Field Trip Findings - Kautokeino & Alta January 2014 The first day was a travel day. we flew to Alta and took the bus from Alta to Kautokeino.
Even though it was mostly dark we could observe the landscape quite well during the two hours bus ride to Kautokeino. The landscape was quite impressive: huge relatively flat areas with only a few hills in between (besides the few mountains close to Alta). Only one main road crossing through the land and there were almost no villages, side roads and other human made structures. A huge preserved natural environment for the reindeers to use was the primarily thing in the area.
We went to the Sami University College for a series of interesting lectures. The building is located on a hill overseeing the city. The outside doesn´t look typical Sami but the inside has many Sami details. The lectures were about Sami knowledge and names for terrain and features; City planning; Reindeer herding in Yamal (case study) and snow knowledge. The Kautokeino region is one of the largest reindeer herding regions in the world. The area is covered in snow for over 7 months per year and snow has therefore large impact on the herds. Changing snow conditions can cause danger and strong challenges and makes a clear understanding about these different conditions crucial. Especially now that climate change is causing conditions to be increasingly unpredictable.
Day 2 Kautokeino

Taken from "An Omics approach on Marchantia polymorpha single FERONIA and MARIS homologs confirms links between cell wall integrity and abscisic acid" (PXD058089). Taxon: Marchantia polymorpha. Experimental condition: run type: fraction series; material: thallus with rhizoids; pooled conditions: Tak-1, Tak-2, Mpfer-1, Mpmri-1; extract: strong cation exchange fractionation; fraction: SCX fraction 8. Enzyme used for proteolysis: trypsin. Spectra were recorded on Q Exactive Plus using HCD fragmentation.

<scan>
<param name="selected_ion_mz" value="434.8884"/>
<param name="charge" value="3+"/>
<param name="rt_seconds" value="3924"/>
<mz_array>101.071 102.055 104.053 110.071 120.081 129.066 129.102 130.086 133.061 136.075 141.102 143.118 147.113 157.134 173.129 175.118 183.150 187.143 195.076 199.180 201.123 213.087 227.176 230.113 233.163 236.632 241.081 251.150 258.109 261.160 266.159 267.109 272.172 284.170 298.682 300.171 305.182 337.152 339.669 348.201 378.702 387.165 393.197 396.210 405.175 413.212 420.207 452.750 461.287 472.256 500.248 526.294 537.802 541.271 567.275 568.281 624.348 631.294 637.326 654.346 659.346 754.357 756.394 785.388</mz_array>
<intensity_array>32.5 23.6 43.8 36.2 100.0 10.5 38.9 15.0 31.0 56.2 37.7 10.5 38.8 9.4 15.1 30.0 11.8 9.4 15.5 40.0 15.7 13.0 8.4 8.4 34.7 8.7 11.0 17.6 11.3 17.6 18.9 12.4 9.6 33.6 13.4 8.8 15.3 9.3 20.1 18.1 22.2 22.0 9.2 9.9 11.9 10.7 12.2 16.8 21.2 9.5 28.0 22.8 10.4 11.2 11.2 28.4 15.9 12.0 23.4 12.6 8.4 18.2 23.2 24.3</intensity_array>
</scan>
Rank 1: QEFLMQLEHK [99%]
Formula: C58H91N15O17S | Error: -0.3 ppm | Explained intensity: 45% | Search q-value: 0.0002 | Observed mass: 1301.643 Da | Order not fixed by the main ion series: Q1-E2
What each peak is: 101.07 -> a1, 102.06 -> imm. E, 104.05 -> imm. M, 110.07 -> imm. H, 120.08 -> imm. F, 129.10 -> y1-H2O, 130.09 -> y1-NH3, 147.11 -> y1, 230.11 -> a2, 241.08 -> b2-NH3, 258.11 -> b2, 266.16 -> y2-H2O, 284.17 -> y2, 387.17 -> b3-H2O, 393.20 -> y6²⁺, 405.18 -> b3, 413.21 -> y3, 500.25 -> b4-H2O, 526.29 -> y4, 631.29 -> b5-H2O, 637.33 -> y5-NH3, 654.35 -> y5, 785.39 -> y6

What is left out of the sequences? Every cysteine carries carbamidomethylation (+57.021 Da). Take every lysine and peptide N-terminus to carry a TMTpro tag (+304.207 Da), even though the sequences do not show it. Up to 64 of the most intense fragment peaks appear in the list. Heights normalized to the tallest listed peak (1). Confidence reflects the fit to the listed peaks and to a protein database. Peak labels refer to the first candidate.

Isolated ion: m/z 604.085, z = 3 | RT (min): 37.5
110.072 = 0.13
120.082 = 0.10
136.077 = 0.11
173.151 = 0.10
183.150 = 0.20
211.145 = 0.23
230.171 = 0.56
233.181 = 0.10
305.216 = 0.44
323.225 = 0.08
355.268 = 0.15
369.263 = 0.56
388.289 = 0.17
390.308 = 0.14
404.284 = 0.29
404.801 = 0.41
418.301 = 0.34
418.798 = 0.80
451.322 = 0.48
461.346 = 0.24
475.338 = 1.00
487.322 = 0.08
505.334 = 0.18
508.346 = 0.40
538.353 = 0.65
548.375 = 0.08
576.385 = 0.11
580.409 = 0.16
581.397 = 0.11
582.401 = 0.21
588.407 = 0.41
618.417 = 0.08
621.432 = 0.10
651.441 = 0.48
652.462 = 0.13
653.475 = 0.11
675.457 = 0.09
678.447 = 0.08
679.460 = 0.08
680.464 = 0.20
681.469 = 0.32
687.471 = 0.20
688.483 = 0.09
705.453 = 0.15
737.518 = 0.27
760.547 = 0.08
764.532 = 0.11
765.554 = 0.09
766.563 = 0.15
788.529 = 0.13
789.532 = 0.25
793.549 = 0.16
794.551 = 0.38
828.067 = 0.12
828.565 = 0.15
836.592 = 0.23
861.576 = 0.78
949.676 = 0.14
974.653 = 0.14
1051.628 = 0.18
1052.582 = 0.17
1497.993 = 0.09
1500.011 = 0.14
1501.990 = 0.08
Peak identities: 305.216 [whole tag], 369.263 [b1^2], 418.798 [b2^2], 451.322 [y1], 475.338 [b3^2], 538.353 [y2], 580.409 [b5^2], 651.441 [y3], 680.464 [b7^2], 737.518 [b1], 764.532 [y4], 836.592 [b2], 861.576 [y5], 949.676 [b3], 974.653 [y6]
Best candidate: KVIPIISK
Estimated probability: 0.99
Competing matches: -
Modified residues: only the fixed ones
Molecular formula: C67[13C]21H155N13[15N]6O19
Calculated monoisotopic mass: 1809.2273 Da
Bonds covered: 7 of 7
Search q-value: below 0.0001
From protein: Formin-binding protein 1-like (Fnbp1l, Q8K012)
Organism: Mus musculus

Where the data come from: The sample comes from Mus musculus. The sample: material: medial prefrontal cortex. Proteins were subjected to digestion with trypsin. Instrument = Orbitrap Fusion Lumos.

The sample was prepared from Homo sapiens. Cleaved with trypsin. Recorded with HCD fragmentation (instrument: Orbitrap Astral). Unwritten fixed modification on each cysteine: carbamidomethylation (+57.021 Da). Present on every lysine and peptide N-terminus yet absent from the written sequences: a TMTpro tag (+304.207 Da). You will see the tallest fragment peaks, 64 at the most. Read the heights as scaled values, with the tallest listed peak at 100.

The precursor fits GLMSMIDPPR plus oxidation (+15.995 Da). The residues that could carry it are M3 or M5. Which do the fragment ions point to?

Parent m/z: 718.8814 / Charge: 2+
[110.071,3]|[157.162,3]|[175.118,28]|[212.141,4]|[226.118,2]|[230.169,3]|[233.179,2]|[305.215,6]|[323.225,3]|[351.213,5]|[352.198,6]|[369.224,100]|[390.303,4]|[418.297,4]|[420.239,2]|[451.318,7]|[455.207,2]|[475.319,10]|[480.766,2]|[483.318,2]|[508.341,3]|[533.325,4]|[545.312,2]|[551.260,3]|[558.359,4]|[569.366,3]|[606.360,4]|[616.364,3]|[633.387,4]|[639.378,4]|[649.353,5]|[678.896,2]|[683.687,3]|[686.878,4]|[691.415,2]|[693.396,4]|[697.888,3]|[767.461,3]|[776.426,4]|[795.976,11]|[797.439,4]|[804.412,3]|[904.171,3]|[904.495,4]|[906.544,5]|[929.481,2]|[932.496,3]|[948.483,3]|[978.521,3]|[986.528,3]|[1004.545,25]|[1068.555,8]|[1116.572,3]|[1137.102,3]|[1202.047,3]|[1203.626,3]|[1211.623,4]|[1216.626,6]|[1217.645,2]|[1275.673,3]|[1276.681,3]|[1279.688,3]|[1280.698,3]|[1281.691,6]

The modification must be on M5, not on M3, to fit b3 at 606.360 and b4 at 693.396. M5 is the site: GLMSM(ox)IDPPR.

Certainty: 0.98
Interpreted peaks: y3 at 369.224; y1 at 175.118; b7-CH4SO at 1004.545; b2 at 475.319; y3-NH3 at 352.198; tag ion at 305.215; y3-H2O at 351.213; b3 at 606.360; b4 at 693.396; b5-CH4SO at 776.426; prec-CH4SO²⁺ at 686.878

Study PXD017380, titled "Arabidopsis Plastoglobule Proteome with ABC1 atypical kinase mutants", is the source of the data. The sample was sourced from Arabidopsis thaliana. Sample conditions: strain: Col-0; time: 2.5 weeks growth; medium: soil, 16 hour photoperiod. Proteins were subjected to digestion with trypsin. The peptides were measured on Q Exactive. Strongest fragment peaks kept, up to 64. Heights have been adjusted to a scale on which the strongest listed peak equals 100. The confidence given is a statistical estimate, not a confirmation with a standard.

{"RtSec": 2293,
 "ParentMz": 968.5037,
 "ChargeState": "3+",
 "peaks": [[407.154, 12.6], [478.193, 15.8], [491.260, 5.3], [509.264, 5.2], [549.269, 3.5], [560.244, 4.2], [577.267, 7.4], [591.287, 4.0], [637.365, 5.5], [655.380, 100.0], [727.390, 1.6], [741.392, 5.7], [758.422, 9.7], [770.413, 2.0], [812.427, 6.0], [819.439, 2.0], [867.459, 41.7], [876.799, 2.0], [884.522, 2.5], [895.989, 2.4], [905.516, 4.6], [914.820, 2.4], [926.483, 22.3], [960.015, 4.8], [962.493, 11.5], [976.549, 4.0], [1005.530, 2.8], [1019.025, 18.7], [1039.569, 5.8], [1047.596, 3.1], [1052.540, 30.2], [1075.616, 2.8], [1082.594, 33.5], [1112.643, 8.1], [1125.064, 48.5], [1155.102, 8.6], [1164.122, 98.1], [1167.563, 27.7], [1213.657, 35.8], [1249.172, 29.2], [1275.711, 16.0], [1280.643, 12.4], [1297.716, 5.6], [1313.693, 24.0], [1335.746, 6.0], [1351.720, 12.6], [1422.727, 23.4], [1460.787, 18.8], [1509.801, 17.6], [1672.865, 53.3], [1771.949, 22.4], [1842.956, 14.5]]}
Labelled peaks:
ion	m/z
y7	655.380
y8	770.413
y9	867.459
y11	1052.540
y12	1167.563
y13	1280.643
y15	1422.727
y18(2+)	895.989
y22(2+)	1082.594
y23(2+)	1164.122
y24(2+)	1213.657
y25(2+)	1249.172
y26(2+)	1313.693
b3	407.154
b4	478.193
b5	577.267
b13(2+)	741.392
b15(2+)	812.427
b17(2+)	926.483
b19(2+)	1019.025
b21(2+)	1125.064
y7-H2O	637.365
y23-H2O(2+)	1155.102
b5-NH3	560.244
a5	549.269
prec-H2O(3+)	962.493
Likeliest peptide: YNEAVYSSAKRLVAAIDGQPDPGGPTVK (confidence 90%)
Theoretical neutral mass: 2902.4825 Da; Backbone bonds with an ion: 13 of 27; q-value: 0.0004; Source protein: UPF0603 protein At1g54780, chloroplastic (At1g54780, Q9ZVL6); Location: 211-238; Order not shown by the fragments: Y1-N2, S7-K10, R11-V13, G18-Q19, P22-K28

On day three we went through the landscape on snow scooters in search of the reindeers and to see the landscape. With around 93.000 reindeers in the area no one could predict that we would not find them but unfortunately we didn´t find any.
Day 3 Snow scooter
We did however got a good impression about the immense space that the reindeer have as their winter pasture area. Distances are big both for reindeer and for the herders. We also saw their infrastructure, for reindeer in the form of fences to separate the herds and for the herders nd other people snow scooters tracks in the form of marked paths. ´Normal people‘ are bound to use these paths however Sami reindeer herders are free to use their scooters wherever they want. In the morning we went to Alta by bus to pick up the guides for our trip to the Alta Dam. On our way we saw many important points in the history of the dam, like point zero. Here was large demonstration of Sami and others against the construction of the Alta dam. They blocked the road at this point and had their final demostration. Eventually with a large police force the protests were beaten down and the dam was build and opened in 1987. All the protests did turn out to be effective since the original plan of the dam was changed saving the Sami village of Máze and causing less damage to the salmon and reindeer pastures. Also arguable is that as compensation for the dam the Sami were giving a parliament in Kasajok and the University College in Kautokeino.
The last day in Alta we went to the Alta Museum (rock carving museum). Here we were told a lot about ancient rock carvings that can be seen just outside Alta but which are now covered in snow. These carvings are unique, well conserved and between 7000 and 2000 years old. Besides the carvings we were told and shown a lot about the history of North Norway, its settlements and people. The picture on the right shows the churches in 1589, which explains that all settlements back then were located along the coast. Different groups have habituated the north: Sami, Norwegians, Swedish and Finnish. The Sami wanted their own land, however this was never given to them. The do however have some sort of self-governance now with the Sami parliament.
Ronald van Schaik - 17 January 2014 - Tromsø